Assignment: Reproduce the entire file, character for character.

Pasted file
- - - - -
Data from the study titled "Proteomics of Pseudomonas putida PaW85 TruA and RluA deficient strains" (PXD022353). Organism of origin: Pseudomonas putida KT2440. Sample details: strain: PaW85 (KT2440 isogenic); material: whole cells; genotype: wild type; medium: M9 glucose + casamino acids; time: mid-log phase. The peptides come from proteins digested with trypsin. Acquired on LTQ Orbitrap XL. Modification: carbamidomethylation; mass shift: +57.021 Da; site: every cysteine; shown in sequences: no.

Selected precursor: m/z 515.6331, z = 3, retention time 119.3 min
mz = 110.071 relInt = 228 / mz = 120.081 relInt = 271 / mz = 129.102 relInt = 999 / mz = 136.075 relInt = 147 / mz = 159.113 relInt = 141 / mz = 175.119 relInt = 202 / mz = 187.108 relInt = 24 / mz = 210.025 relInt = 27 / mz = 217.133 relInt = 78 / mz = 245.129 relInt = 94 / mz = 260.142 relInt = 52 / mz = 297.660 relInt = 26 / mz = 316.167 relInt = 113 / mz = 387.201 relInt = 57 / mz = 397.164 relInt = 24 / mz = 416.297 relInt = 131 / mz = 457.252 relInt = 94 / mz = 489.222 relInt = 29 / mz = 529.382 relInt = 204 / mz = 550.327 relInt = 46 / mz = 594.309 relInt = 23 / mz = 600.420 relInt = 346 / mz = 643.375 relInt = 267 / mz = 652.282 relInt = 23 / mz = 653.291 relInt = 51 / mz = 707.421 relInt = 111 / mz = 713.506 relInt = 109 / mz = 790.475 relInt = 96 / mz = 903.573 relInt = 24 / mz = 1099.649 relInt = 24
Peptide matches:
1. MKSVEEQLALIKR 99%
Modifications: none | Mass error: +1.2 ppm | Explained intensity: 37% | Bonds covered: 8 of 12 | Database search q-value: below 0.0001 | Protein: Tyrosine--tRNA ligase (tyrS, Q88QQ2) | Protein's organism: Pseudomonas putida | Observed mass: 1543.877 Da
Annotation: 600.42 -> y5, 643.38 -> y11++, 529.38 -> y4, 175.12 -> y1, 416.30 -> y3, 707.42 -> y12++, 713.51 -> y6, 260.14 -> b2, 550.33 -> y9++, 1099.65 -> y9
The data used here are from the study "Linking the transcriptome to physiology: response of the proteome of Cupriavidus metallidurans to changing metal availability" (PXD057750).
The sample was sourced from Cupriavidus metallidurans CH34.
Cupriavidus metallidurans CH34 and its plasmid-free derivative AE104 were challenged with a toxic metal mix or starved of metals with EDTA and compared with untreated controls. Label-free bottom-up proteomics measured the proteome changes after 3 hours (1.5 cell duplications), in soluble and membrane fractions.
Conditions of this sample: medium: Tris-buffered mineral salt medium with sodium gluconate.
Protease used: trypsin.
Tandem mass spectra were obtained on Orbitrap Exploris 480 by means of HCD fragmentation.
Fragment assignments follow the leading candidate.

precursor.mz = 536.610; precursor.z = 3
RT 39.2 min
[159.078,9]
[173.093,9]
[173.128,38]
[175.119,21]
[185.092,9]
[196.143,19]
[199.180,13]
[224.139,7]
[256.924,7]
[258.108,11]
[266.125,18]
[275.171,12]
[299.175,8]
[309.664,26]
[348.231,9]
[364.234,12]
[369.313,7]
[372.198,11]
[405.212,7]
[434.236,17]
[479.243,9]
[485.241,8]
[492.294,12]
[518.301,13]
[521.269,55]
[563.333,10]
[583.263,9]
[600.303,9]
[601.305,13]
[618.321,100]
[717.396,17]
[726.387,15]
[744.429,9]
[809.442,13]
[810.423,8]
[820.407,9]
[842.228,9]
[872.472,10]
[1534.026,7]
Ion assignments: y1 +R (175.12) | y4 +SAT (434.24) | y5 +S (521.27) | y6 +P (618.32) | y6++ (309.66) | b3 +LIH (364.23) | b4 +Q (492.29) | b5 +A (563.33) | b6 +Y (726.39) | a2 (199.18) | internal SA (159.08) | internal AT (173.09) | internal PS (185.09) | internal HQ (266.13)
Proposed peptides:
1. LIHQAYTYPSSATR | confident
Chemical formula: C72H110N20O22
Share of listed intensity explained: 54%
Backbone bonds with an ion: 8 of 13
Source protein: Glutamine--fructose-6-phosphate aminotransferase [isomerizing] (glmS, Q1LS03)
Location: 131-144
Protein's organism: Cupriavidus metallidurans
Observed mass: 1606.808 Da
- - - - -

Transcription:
Data from the study titled "Proteomics of Pseudomonas putida PaW85 TruA and RluA deficient strains" (PXD022353). Organism of origin: Pseudomonas putida KT2440. Sample details: strain: PaW85 (KT2440 isogenic); material: whole cells; genotype: wild type; medium: M9 glucose + casamino acids; time: mid-log phase. The peptides come from proteins digested with trypsin. Acquired on LTQ Orbitrap XL. Modification: carbamidomethylation; mass shift: +57.021 Da; site: every cysteine; shown in sequences: no.

Selected precursor: m/z 515.6331, z = 3, retention time 119.3 min
mz = 110.071 relInt = 228 / mz = 120.081 relInt = 271 / mz = 129.102 relInt = 999 / mz = 136.075 relInt = 147 / mz = 159.113 relInt = 141 / mz = 175.119 relInt = 202 / mz = 187.108 relInt = 24 / mz = 210.025 relInt = 27 / mz = 217.133 relInt = 78 / mz = 245.129 relInt = 94 / mz = 260.142 relInt = 52 / mz = 297.660 relInt = 26 / mz = 316.167 relInt = 113 / mz = 387.201 relInt = 57 / mz = 397.164 relInt = 24 / mz = 416.297 relInt = 131 / mz = 457.252 relInt = 94 / mz = 489.222 relInt = 29 / mz = 529.382 relInt = 204 / mz = 550.327 relInt = 46 / mz = 594.309 relInt = 23 / mz = 600.420 relInt = 346 / mz = 643.375 relInt = 267 / mz = 652.282 relInt = 23 / mz = 653.291 relInt = 51 / mz = 707.421 relInt = 111 / mz = 713.506 relInt = 109 / mz = 790.475 relInt = 96 / mz = 903.573 relInt = 24 / mz = 1099.649 relInt = 24
Peptide matches:
1. MKSVEEQLALIKR 99%
Modifications: none | Mass error: +1.2 ppm | Explained intensity: 37% | Bonds covered: 8 of 12 | Database search q-value: below 0.0001 | Protein: Tyrosine--tRNA ligase (tyrS, Q88QQ2) | Protein's organism: Pseudomonas putida | Observed mass: 1543.877 Da
Annotation: 600.42 -> y5, 643.38 -> y11++, 529.38 -> y4, 175.12 -> y1, 416.30 -> y3, 707.42 -> y12++, 713.51 -> y6, 260.14 -> b2, 550.33 -> y9++, 1099.65 -> y9
The data used here are from the study "Linking the transcriptome to physiology: response of the proteome of Cupriavidus metallidurans to changing metal availability" (PXD057750).
The sample was sourced from Cupriavidus metallidurans CH34.
Cupriavidus metallidurans CH34 and its plasmid-free derivative AE104 were challenged with a toxic metal mix or starved of metals with EDTA and compared with untreated controls. Label-free bottom-up proteomics measured the proteome changes after 3 hours (1.5 cell duplications), in soluble and membrane fractions.
Conditions of this sample: medium: Tris-buffered mineral salt medium with sodium gluconate.
Protease used: trypsin.
Tandem mass spectra were obtained on Orbitrap Exploris 480 by means of HCD fragmentation.
Fragment assignments follow the leading candidate.

precursor.mz = 536.610; precursor.z = 3
RT 39.2 min
[159.078,9]
[173.093,9]
[173.128,38]
[175.119,21]
[185.092,9]
[196.143,19]
[199.180,13]
[224.139,7]
[256.924,7]
[258.108,11]
[266.125,18]
[275.171,12]
[299.175,8]
[309.664,26]
[348.231,9]
[364.234,12]
[369.313,7]
[372.198,11]
[405.212,7]
[434.236,17]
[479.243,9]
[485.241,8]
[492.294,12]
[518.301,13]
[521.269,55]
[563.333,10]
[583.263,9]
[600.303,9]
[601.305,13]
[618.321,100]
[717.396,17]
[726.387,15]
[744.429,9]
[809.442,13]
[810.423,8]
[820.407,9]
[842.228,9]
[872.472,10]
[1534.026,7]
Ion assignments: y1 +R (175.12) | y4 +SAT (434.24) | y5 +S (521.27) | y6 +P (618.32) | y6++ (309.66) | b3 +LIH (364.23) | b4 +Q (492.29) | b5 +A (563.33) | b6 +Y (726.39) | a2 (199.18) | internal SA (159.08) | internal AT (173.09) | internal PS (185.09) | internal HQ (266.13)
Proposed peptides:
1. LIHQAYTYPSSATR | confident
Chemical formula: C72H110N20O22
Share of listed intensity explained: 54%
Backbone bonds with an ion: 8 of 13
Source protein: Glutamine--fructose-6-phosphate aminotransferase [isomerizing] (glmS, Q1LS03)
Location: 131-144
Protein's organism: Cupriavidus metallidurans
Observed mass: 1606.808 Da